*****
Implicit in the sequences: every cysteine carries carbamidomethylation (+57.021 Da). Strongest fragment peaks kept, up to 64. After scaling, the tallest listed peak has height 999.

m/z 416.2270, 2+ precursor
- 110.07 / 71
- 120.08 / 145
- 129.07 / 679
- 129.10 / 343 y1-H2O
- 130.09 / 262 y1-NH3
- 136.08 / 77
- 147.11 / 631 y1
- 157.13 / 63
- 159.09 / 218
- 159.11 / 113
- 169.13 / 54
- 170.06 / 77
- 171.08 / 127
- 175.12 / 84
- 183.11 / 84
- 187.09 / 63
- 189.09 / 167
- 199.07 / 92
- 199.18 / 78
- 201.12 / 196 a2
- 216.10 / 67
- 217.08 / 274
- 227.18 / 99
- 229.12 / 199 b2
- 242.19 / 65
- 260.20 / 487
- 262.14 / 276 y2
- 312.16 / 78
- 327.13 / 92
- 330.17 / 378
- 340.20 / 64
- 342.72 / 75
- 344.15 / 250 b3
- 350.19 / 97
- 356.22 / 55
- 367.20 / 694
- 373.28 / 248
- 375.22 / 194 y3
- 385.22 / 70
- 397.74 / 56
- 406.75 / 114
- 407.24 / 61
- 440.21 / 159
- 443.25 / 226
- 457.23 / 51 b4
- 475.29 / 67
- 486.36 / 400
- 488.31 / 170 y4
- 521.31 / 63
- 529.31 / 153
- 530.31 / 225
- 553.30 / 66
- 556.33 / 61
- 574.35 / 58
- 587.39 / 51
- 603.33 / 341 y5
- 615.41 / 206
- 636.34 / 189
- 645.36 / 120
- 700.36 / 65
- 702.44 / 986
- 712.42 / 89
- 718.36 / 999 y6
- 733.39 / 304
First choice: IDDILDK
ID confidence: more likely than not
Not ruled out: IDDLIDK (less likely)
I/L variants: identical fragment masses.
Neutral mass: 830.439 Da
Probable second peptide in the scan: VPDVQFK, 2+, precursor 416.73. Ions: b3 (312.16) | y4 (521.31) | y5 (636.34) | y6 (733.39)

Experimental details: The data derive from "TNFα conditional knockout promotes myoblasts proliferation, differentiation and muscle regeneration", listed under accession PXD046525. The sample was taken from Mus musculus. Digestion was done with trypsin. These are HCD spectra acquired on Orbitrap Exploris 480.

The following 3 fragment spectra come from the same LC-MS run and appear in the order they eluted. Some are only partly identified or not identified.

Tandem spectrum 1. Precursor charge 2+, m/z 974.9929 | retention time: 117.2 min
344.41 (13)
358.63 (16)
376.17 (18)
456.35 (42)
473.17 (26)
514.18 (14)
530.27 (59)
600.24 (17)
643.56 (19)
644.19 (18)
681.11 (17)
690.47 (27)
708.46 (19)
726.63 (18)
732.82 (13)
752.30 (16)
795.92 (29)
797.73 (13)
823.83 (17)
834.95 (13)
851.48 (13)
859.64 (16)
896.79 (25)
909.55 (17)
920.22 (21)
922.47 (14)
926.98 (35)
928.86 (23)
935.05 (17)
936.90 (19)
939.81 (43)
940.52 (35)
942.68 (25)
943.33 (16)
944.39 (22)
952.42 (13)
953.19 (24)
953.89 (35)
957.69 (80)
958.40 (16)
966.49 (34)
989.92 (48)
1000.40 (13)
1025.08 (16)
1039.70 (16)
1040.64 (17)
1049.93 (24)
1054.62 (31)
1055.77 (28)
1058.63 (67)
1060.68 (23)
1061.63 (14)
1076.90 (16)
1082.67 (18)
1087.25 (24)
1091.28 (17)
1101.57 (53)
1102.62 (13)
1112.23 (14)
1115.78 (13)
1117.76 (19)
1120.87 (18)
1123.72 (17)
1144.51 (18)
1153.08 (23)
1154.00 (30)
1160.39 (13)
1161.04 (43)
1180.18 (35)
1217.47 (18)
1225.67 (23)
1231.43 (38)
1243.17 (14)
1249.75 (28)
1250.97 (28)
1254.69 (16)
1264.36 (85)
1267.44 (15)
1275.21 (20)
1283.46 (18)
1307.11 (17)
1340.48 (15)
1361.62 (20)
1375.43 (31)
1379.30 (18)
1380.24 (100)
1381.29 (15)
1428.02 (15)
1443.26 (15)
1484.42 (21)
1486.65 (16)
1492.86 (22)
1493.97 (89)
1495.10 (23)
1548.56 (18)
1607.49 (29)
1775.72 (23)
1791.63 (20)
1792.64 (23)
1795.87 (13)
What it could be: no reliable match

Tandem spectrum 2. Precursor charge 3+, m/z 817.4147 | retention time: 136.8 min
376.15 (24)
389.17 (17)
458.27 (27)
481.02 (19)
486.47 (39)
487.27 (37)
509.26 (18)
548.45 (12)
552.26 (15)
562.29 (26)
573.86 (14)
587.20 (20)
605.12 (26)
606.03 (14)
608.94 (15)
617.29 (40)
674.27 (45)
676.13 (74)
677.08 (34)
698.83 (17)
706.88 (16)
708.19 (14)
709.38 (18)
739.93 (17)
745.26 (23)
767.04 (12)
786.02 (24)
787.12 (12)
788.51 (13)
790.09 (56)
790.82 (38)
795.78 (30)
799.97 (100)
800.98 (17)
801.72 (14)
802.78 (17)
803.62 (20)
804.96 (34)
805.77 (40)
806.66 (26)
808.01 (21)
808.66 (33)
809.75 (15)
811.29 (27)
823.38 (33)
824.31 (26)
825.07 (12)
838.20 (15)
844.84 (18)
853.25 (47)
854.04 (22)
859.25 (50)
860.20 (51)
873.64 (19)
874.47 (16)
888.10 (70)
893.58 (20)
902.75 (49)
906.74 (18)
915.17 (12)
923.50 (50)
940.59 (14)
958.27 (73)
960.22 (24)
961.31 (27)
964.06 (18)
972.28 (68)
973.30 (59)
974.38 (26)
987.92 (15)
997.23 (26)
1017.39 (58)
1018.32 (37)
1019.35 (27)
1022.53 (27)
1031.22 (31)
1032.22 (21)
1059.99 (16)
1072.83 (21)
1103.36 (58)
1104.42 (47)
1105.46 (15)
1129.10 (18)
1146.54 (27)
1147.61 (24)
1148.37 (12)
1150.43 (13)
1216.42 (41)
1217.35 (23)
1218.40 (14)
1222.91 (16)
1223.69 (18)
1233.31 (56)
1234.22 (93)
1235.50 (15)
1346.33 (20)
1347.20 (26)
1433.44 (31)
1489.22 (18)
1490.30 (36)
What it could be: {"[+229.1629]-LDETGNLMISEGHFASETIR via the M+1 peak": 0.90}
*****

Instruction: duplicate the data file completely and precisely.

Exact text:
Implicit in the sequences: every cysteine carries carbamidomethylation (+57.021 Da). Strongest fragment peaks kept, up to 64. After scaling, the tallest listed peak has height 999.

m/z 416.2270, 2+ precursor
- 110.07 / 71
- 120.08 / 145
- 129.07 / 679
- 129.10 / 343 y1-H2O
- 130.09 / 262 y1-NH3
- 136.08 / 77
- 147.11 / 631 y1
- 157.13 / 63
- 159.09 / 218
- 159.11 / 113
- 169.13 / 54
- 170.06 / 77
- 171.08 / 127
- 175.12 / 84
- 183.11 / 84
- 187.09 / 63
- 189.09 / 167
- 199.07 / 92
- 199.18 / 78
- 201.12 / 196 a2
- 216.10 / 67
- 217.08 / 274
- 227.18 / 99
- 229.12 / 199 b2
- 242.19 / 65
- 260.20 / 487
- 262.14 / 276 y2
- 312.16 / 78
- 327.13 / 92
- 330.17 / 378
- 340.20 / 64
- 342.72 / 75
- 344.15 / 250 b3
- 350.19 / 97
- 356.22 / 55
- 367.20 / 694
- 373.28 / 248
- 375.22 / 194 y3
- 385.22 / 70
- 397.74 / 56
- 406.75 / 114
- 407.24 / 61
- 440.21 / 159
- 443.25 / 226
- 457.23 / 51 b4
- 475.29 / 67
- 486.36 / 400
- 488.31 / 170 y4
- 521.31 / 63
- 529.31 / 153
- 530.31 / 225
- 553.30 / 66
- 556.33 / 61
- 574.35 / 58
- 587.39 / 51
- 603.33 / 341 y5
- 615.41 / 206
- 636.34 / 189
- 645.36 / 120
- 700.36 / 65
- 702.44 / 986
- 712.42 / 89
- 718.36 / 999 y6
- 733.39 / 304
First choice: IDDILDK
ID confidence: more likely than not
Not ruled out: IDDLIDK (less likely)
I/L variants: identical fragment masses.
Neutral mass: 830.439 Da
Probable second peptide in the scan: VPDVQFK, 2+, precursor 416.73. Ions: b3 (312.16) | y4 (521.31) | y5 (636.34) | y6 (733.39)

Experimental details: The data derive from "TNFα conditional knockout promotes myoblasts proliferation, differentiation and muscle regeneration", listed under accession PXD046525. The sample was taken from Mus musculus. Digestion was done with trypsin. These are HCD spectra acquired on Orbitrap Exploris 480.

The following 3 fragment spectra come from the same LC-MS run and appear in the order they eluted. Some are only partly identified or not identified.

Tandem spectrum 1. Precursor charge 2+, m/z 974.9929 | retention time: 117.2 min
344.41 (13)
358.63 (16)
376.17 (18)
456.35 (42)
473.17 (26)
514.18 (14)
530.27 (59)
600.24 (17)
643.56 (19)
644.19 (18)
681.11 (17)
690.47 (27)
708.46 (19)
726.63 (18)
732.82 (13)
752.30 (16)
795.92 (29)
797.73 (13)
823.83 (17)
834.95 (13)
851.48 (13)
859.64 (16)
896.79 (25)
909.55 (17)
920.22 (21)
922.47 (14)
926.98 (35)
928.86 (23)
935.05 (17)
936.90 (19)
939.81 (43)
940.52 (35)
942.68 (25)
943.33 (16)
944.39 (22)
952.42 (13)
953.19 (24)
953.89 (35)
957.69 (80)
958.40 (16)
966.49 (34)
989.92 (48)
1000.40 (13)
1025.08 (16)
1039.70 (16)
1040.64 (17)
1049.93 (24)
1054.62 (31)
1055.77 (28)
1058.63 (67)
1060.68 (23)
1061.63 (14)
1076.90 (16)
1082.67 (18)
1087.25 (24)
1091.28 (17)
1101.57 (53)
1102.62 (13)
1112.23 (14)
1115.78 (13)
1117.76 (19)
1120.87 (18)
1123.72 (17)
1144.51 (18)
1153.08 (23)
1154.00 (30)
1160.39 (13)
1161.04 (43)
1180.18 (35)
1217.47 (18)
1225.67 (23)
1231.43 (38)
1243.17 (14)
1249.75 (28)
1250.97 (28)
1254.69 (16)
1264.36 (85)
1267.44 (15)
1275.21 (20)
1283.46 (18)
1307.11 (17)
1340.48 (15)
1361.62 (20)
1375.43 (31)
1379.30 (18)
1380.24 (100)
1381.29 (15)
1428.02 (15)
1443.26 (15)
1484.42 (21)
1486.65 (16)
1492.86 (22)
1493.97 (89)
1495.10 (23)
1548.56 (18)
1607.49 (29)
1775.72 (23)
1791.63 (20)
1792.64 (23)
1795.87 (13)
What it could be: no reliable match

Tandem spectrum 2. Precursor charge 3+, m/z 817.4147 | retention time: 136.8 min
376.15 (24)
389.17 (17)
458.27 (27)
481.02 (19)
486.47 (39)
487.27 (37)
509.26 (18)
548.45 (12)
552.26 (15)
562.29 (26)
573.86 (14)
587.20 (20)
605.12 (26)
606.03 (14)
608.94 (15)
617.29 (40)
674.27 (45)
676.13 (74)
677.08 (34)
698.83 (17)
706.88 (16)
708.19 (14)
709.38 (18)
739.93 (17)
745.26 (23)
767.04 (12)
786.02 (24)
787.12 (12)
788.51 (13)
790.09 (56)
790.82 (38)
795.78 (30)
799.97 (100)
800.98 (17)
801.72 (14)
802.78 (17)
803.62 (20)
804.96 (34)
805.77 (40)
806.66 (26)
808.01 (21)
808.66 (33)
809.75 (15)
811.29 (27)
823.38 (33)
824.31 (26)
825.07 (12)
838.20 (15)
844.84 (18)
853.25 (47)
854.04 (22)
859.25 (50)
860.20 (51)
873.64 (19)
874.47 (16)
888.10 (70)
893.58 (20)
902.75 (49)
906.74 (18)
915.17 (12)
923.50 (50)
940.59 (14)
958.27 (73)
960.22 (24)
961.31 (27)
964.06 (18)
972.28 (68)
973.30 (59)
974.38 (26)
987.92 (15)
997.23 (26)
1017.39 (58)
1018.32 (37)
1019.35 (27)
1022.53 (27)
1031.22 (31)
1032.22 (21)
1059.99 (16)
1072.83 (21)
1103.36 (58)
1104.42 (47)
1105.46 (15)
1129.10 (18)
1146.54 (27)
1147.61 (24)
1148.37 (12)
1150.43 (13)
1216.42 (41)
1217.35 (23)
1218.40 (14)
1222.91 (16)
1223.69 (18)
1233.31 (56)
1234.22 (93)
1235.50 (15)
1346.33 (20)
1347.20 (26)
1433.44 (31)
1489.22 (18)
1490.30 (36)
What it could be: {"[+229.1629]-LDETGNLMISEGHFASETIR via the M+1 peak": 0.90}